How the Titans should use V.Y.

Now that Vince Young has been named the starter for this weekend’s game in Nashville against the Jags, we can actually look forward to some football from the former first-round draft pick.

We are all going to have opinions on this move, as I did earlier this week after Tennessee owner Bud Adams publicly lobbied for Young to get back on the field. But that is basically a moot point now—because V.Y. is the new starter.

And Kerry Collins, the same quarterback who received an extension this offseason, is back on the bench.

A role reversal indeed for Collins, but as we remember, this is the exact situation the Titans were in last season—at home against Jacksonville, before Young showed some signs of immaturity and was benched for the season.

What about this time around. And what do we expect? There is no possible way to forecast how V.Y. will play this Sunday, as the only game action we can look at from this season is the preseason tape. However, it would be wise of the Titans’ offensive coaching staff to tailor their game plan for this Sunday around Young, and design situations to help the quarterback.

How do you do that? Well, for starters, let’s see the Titans employ some movement passes in the game plan. By that, I mean the boot, play action, the sprint out, etc. Anything that will get Young out of the pocket where I believe he is at his best. Allow him to create plays and use his athletic ability—because you didn’t have that with Collins.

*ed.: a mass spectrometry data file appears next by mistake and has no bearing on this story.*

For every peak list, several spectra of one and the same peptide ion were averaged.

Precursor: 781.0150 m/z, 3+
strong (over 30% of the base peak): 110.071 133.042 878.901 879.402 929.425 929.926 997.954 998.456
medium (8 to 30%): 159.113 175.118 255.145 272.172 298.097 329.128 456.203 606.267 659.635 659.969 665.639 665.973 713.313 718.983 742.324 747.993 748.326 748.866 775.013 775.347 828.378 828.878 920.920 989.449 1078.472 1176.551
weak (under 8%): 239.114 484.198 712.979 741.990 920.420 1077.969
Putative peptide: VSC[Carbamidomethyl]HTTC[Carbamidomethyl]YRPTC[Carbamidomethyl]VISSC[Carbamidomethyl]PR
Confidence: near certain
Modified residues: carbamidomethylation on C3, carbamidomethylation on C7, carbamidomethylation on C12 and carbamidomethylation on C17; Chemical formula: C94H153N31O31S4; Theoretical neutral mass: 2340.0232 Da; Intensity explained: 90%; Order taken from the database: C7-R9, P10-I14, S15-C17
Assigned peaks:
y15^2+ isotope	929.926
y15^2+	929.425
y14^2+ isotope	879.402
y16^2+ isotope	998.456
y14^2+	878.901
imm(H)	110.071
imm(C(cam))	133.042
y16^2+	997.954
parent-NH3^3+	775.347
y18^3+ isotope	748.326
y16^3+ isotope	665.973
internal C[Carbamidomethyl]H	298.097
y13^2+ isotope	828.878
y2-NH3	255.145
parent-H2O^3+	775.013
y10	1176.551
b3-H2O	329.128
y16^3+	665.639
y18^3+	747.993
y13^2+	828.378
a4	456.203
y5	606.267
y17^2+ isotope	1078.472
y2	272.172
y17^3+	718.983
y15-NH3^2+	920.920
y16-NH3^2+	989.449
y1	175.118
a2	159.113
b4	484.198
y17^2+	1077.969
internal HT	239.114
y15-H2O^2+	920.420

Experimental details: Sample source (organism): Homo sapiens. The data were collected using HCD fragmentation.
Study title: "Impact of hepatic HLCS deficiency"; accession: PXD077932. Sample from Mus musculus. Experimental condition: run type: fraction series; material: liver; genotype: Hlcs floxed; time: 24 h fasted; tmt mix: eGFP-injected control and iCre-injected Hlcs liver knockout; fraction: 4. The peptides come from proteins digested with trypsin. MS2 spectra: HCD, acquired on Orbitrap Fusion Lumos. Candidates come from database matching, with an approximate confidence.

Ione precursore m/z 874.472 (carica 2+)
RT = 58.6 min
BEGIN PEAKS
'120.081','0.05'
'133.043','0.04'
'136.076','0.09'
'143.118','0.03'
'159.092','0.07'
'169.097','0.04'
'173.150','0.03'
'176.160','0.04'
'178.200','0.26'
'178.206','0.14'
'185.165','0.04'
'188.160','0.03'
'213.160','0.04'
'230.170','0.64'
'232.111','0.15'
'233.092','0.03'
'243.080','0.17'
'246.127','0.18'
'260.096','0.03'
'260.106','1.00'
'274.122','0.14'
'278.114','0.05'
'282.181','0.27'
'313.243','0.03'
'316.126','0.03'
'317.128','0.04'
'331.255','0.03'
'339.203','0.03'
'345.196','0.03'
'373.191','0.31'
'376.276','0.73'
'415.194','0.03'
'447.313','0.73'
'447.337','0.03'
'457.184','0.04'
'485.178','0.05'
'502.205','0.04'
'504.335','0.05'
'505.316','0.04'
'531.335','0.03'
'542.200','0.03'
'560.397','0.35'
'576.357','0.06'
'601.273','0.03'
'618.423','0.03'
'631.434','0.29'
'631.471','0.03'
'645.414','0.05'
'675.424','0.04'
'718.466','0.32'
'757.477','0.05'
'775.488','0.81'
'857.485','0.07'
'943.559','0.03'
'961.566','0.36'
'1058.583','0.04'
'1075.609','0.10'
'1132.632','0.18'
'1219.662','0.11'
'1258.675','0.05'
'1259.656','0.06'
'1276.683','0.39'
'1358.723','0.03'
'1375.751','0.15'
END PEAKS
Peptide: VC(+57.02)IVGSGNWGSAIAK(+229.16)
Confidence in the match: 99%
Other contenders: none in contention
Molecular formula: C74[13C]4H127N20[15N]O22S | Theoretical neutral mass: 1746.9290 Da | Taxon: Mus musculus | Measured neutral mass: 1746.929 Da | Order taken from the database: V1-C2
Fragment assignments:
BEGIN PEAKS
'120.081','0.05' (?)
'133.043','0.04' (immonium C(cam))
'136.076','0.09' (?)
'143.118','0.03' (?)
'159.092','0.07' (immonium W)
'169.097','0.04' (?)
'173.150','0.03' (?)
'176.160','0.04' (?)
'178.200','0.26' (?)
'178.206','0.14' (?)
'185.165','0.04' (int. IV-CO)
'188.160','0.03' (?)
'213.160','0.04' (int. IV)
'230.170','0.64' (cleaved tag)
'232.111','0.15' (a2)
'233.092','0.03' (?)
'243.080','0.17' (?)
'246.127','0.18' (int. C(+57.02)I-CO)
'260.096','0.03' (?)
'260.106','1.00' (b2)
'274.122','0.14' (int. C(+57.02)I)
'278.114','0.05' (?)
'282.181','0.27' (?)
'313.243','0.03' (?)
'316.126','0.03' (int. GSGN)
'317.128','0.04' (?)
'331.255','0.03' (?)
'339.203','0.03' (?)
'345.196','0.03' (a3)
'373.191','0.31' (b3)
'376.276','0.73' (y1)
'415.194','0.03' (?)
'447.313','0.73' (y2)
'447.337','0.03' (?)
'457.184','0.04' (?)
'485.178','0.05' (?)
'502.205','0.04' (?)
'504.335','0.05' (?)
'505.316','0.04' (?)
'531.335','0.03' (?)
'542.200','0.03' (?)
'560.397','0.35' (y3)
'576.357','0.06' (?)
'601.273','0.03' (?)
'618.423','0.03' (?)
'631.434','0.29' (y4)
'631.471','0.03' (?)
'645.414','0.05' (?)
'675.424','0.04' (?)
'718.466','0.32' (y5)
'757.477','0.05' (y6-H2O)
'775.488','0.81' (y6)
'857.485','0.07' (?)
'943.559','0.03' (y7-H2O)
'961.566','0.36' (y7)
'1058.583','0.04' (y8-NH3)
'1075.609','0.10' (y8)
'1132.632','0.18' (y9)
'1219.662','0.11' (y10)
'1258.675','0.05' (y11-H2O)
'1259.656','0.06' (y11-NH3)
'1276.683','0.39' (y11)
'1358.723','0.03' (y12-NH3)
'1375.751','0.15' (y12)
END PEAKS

In the vertical passing game, set up plays for Young. Use the running game of Chris Johnson and LenDale White to give V.Y. some easy opportunities to throw the ball down the field by creating those one-on-one matchups outside the numbers. But, to do that, the Titans must establish the running game early in the first quarter and force Jacksonville to bring an eighth defender down into the box. The last thing you would want to see as a Titans fan is Young standing in the pocket and trying to throw downfield against the Jags when they drop seven into coverage.

Still, what I see as the most important aspect in game planning for the Titans is to keep V.Y. out of third-and-long situations—especially when he has to force throws into coverage to make a play. First and second down runs, complimented by the short-to- intermediate passing game can set up manageable third-down situations. That is what you want to see from this offense.

Sure, there will be a time in this game when V.Y. has to make a play, but that is no different than what the Jags expect out of David Garrard. However, with a QB who hasn’t started a game this season, the transition back to the field is always helped by a game plan that caters to his strengths.

It just makes sense from a competitive standpoint. Yes, I want to see how Young responds just as much as the next guy. I want to see the highlight reel plays and the athleticism that put Young in the first round of the draft, but the Titans want a win in the worst way.

And that is why they are making the switch, right?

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